How the pick and roll became the hot play in college basketball:
When Illinois coach Bruce Weber started his coaching career as an assistant at Western Kentucky and Purdue, hardly any college teams used the pick-and-roll as a central part of their offense.
Indiana coach Bob Knight’s motion offense and North Carolina coach Dean Smith’s fast-break offense were the standards. Screening was still used, but more in the confines of offensive movement as part of cuts.
Then Stockton found Malone and the Utah Jazz perfected the art of the two-man game. A generation of players started wanting to run the pick-and-roll. Even as the Jazz used it to reach success in the late 1980s and early 90s, the ball screen’s current incarnation didn’t evolve until the past decade. ...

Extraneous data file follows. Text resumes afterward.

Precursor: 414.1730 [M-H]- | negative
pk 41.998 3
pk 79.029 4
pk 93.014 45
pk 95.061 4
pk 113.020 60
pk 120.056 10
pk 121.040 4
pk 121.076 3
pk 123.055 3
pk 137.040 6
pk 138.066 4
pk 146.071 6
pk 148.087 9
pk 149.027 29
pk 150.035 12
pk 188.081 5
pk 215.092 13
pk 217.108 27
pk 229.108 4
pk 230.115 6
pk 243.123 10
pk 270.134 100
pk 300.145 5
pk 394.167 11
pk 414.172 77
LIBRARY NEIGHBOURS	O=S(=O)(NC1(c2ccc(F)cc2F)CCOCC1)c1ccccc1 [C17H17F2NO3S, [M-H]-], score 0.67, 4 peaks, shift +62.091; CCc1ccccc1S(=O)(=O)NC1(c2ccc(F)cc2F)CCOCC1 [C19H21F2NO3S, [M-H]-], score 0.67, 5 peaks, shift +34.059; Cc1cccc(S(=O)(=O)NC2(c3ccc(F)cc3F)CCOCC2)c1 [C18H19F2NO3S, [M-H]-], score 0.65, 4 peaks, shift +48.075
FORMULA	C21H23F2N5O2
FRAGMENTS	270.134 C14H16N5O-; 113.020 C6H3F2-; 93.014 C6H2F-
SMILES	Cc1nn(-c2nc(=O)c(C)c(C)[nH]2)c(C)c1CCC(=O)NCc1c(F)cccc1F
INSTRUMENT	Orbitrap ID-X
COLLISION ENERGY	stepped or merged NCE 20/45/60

“It’s tricky to defend,” Notre Dame coach Mike Brey said. “It isolates stuff, it inverts, it brings a big guy out. There has been more clinic discussions in the last three years in the off-season of topics of how to defend the ball screen.”
Few have figured out a good way to stop everything that the ball screen offers.
Jeter estimated it is almost 60 percent of the Milwaukee offense. Cluess uses it 25 percent of the time. Michigan coach John Beilein said he has used it more this year than he has at any time in his career.